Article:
Growing Up Punk Rock Blank Generations in Vancouver, Ottawa and New York
Published May 01, 2002John Armstrong, aka Vancouver punk veteran Buck Cherry, writes: "Once you find out that there are people in the world who will actually give you money, front a bar tab and perform illegal sexual acts with you just because you can play Louie Louie' well, it's hard to settle for the 40-hour week after you've had the seven-day weekend."
Three new books, one of them fictional, document what it was like to grow up in the midst of a time when punk rock was counterculture, not mall culture. The term "punk rock" today is beyond meaningless, as either a symbol of rebellion, idealism, or a musical genre, but these books remind us that it was once a respite from cultural ennui and a reason to live.
John Armstrong's Guilty of Everything (New Star Books) is an account of his years in the thriving Vancouver punk scene of the late '70s (although oddly enough, no specific years are ever mentioned in the text). He quit high school to become the roommate of Art Bergmann, who taught him how to play guitar, and a decadent life in bands such as the Modernettes, Active Dog and Los Popularos followed from there. Now a writer for the Vancouver Sun, Armstrong is a natural storyteller and vividly places the reader at a variety of seminal scenes: the suburban White Rock kids taking the bus to Vancouver to see shows at the Japanese Hall and going to warehouse parties with D.O.A., the Dishrags and the Subhumans; watching a homophobic Vancouver crowd attack Mitch Ryder and chasing Armstrong and Bergmann after the show; playing the Mabuhay Gardens in San Francisco; and first hearing the Modernettes on the radio "while cleaning caked shit off porcelain in the washroom" of the Georgia Straight. The book ends abruptly after 107 pages when Armstrong leaves Los Popularos on the eve of their final Canadian tour. As an entertaining and essential historical document of Canadian punk, Guilty of Everything's only shortcoming is its length. Knowing first-hand that a 700-page post-punk history of CanRock can only scratches the surface of this country's rich and entertaining musical history, I'll be the first to admit that we need dozens more books like this to help complete the picture.
Although it's almost as entertaining, we don't need any more books like Gary Valentine's New York Rocker: My Life in the Blank Generation with Blondie, Iggy Pop and Others 1974-1981 (Sidgwick & Jackson). The CBGB scene of 1975 to 78 in New York City has been well documented, and one of Valentine's principal motivations to write seems to be his disgust with the version of events proffered by Legs McNeil and Gillian McCain in Please Kill Me and other accounts that glorify "snobs" like Patti Smith and Tom Verlaine. Valentine was the original bassist in Blondie from 1975 to 78, before quitting over disagreements with management and a sour relationship with the core duo of Chris Stein and Debbie Harry, and those stories comprise most of the book. (He also led a new wave band called the Know and played keyboards on an Iggy Pop tour.) But even at the best of times, Valentine's narrative voice is embittered and you get the feeling he's definitely an odd duck part of his alienation from Blondie (and later, his girlfriend) was because of his obsession with magic and the occult. New York Rocker is a good quickie read, but that's about it.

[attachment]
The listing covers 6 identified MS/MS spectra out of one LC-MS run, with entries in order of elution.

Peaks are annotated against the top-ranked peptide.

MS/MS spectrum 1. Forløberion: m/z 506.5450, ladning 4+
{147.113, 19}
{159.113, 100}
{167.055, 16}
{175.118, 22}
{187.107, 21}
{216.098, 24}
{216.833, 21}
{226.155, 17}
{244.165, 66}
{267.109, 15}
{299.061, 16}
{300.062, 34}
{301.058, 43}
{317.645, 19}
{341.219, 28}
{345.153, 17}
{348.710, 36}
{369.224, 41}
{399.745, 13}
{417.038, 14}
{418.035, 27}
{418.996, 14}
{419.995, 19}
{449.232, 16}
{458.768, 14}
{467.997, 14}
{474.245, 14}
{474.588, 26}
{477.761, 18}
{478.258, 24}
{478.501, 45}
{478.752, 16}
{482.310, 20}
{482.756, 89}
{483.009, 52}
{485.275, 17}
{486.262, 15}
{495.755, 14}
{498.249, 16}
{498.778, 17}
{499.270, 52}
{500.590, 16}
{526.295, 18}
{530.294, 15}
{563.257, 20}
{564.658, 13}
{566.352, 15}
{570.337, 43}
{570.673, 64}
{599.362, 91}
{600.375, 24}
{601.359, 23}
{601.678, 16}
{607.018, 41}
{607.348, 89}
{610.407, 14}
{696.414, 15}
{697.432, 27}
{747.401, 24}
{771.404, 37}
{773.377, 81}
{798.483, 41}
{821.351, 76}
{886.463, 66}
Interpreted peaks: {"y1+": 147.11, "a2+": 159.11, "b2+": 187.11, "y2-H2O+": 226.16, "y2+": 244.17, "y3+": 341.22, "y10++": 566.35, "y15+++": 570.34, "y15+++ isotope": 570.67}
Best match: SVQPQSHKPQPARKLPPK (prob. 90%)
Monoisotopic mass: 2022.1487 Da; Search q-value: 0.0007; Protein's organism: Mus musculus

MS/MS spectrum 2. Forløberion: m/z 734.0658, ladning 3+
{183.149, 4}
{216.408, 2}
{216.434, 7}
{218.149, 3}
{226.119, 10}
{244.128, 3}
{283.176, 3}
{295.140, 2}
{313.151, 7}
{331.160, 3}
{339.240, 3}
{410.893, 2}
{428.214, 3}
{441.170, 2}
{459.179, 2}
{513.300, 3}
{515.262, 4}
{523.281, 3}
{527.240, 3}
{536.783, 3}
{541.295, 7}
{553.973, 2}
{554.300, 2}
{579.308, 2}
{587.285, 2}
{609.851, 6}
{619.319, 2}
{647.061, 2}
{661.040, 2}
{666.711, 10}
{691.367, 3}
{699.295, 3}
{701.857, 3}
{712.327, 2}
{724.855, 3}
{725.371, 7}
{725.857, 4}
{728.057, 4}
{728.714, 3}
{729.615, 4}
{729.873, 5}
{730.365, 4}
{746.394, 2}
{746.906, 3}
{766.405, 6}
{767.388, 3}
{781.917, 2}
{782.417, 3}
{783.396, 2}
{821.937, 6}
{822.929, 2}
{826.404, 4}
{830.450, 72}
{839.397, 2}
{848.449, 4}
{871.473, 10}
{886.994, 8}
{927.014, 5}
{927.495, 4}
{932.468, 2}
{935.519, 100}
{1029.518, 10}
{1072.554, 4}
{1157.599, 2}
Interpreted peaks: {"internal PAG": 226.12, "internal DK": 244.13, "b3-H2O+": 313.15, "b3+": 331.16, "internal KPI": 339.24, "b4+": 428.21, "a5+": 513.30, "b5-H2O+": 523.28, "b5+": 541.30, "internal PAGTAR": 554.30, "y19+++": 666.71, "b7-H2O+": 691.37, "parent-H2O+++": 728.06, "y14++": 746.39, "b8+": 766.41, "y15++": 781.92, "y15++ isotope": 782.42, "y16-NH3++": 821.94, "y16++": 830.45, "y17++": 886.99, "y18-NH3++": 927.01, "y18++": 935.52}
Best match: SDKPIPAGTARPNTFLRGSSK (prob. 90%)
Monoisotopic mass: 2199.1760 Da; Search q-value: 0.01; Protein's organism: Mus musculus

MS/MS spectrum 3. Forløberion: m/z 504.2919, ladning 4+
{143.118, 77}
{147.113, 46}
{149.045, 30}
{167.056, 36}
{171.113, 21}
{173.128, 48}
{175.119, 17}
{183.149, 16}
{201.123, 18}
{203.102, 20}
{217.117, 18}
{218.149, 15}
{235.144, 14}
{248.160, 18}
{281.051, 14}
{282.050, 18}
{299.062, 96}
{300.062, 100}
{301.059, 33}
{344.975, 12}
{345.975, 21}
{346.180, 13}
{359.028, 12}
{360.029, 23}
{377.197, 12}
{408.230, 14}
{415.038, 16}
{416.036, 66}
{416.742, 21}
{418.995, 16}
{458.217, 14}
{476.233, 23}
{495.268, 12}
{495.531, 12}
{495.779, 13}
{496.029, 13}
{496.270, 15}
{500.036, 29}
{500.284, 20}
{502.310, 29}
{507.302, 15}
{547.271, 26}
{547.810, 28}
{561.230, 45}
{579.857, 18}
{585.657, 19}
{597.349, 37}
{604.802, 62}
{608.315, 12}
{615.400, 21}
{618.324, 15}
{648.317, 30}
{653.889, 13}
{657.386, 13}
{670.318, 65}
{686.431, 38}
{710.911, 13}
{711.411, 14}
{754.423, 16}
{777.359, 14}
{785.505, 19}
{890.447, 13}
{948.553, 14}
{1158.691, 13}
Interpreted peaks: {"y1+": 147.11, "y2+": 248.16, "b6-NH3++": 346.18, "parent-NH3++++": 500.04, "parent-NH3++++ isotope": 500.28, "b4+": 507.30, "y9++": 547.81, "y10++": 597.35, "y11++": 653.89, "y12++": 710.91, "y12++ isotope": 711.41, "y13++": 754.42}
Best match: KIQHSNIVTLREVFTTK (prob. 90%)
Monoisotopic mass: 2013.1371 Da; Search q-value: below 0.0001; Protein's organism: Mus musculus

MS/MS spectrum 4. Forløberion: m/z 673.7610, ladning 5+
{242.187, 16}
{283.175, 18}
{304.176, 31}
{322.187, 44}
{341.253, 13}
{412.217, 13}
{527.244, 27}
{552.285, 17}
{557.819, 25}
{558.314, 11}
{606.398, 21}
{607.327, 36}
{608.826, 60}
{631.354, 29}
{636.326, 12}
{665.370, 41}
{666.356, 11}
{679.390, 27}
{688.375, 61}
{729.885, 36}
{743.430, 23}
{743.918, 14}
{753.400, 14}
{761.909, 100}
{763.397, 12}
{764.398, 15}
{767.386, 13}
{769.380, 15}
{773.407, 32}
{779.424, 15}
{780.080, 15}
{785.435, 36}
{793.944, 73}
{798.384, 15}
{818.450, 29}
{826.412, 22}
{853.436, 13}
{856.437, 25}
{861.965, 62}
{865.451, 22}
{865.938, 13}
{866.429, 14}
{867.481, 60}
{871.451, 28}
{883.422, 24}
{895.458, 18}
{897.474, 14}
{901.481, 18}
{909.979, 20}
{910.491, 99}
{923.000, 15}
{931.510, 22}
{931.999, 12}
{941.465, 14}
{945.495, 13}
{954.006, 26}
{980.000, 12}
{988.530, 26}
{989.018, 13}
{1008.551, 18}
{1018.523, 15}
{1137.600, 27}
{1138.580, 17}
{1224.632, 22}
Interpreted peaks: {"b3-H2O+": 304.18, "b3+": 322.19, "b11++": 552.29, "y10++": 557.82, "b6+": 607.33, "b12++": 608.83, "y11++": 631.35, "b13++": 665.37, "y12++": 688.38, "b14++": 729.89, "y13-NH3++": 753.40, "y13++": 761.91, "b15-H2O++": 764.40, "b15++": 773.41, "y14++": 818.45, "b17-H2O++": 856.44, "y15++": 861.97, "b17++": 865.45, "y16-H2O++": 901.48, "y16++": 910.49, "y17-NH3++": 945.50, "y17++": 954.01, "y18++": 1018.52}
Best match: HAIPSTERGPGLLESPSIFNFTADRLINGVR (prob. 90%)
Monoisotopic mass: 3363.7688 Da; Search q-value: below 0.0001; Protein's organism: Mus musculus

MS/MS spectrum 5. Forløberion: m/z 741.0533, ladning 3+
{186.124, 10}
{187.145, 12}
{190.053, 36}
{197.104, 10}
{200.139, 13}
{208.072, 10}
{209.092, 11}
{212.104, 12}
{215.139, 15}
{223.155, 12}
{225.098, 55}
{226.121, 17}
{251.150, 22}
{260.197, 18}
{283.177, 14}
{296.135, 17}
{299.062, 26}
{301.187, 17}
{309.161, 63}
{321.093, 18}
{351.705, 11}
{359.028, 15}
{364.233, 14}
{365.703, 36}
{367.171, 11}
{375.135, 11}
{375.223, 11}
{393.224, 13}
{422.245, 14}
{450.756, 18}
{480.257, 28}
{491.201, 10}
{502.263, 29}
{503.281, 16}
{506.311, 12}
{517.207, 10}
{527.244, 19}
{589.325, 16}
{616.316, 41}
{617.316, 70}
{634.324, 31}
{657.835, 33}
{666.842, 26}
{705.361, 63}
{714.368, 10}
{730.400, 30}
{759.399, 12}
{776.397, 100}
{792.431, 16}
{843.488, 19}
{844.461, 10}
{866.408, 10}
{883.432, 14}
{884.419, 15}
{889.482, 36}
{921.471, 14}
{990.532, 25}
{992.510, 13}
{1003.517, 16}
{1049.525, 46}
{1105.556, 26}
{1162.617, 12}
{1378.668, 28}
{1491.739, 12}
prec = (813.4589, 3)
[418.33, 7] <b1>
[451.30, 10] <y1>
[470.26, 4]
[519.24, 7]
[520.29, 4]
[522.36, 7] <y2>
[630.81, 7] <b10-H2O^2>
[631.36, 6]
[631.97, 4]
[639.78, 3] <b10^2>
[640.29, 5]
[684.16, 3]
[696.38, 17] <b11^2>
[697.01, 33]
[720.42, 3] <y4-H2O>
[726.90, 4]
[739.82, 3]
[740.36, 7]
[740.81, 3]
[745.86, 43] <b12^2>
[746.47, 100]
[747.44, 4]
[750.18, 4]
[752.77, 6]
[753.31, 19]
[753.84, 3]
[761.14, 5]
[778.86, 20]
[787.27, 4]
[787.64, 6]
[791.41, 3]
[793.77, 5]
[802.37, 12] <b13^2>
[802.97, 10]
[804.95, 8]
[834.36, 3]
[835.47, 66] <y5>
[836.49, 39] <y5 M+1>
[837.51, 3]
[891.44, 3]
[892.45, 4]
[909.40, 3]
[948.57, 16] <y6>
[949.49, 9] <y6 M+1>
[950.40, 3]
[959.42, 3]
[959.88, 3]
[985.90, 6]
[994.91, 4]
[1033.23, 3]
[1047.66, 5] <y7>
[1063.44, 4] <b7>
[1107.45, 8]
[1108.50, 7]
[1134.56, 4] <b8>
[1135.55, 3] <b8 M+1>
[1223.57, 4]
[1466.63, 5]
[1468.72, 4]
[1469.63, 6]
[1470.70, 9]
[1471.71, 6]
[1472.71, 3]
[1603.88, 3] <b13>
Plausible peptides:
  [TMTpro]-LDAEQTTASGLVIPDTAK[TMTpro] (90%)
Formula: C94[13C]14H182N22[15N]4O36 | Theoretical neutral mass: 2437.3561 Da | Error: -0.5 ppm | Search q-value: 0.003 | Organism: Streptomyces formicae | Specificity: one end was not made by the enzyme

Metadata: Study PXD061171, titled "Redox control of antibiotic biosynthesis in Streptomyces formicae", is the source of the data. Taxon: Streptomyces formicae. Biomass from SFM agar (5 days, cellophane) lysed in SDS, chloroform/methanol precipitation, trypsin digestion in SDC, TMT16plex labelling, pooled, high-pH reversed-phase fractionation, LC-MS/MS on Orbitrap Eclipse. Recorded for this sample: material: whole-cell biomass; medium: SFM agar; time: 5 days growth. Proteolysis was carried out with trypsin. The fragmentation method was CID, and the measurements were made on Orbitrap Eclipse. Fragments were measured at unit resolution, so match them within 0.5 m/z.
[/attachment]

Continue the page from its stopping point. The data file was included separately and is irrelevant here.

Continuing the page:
13 (Porcupine's Quill) is a coming-of-age novel about an awkwardly rebellious teenage girl in the suburbs of Ottawa in 1980, penned by music journalist Mary-Lou Zeitoun. It's not a book about punk rock per se, although the epilogue finds the character as an 18-year-old punk drummer. Instead, it's a bang-on portrayal of pubescent identity amidst neglectful parents, creepy teachers, disloyal friends, "disco sluts" and their "borefriends," and a fantasy that if only she could flee to New York City and meet John Lennon that he could save her from it all. Zeitoun's protagonist, Marnie Harmon, is a self-assured, somewhat fearless youth who learns that the only person she can trust is herself. Through the course of the novel, she progresses from barely being able to respond to the taunts of her schoolmates, to holding her own in a dressing room against the sexual taunts of an obnoxious punk singer. The only flaw is that being set in 1980 and by dwelling on Marnie's Lennon obsession, it's obvious from the beginning that the book's climax will in part be triggered by Lennon's assassination and the death of Marnie's idealism. But Zeitoun successfully avoids melodrama and any trace of sentimentality or nostalgia; her first-person voice is entirely convincing, and despite the novel's obvious time setting it speaks to universal and timeless teen angst.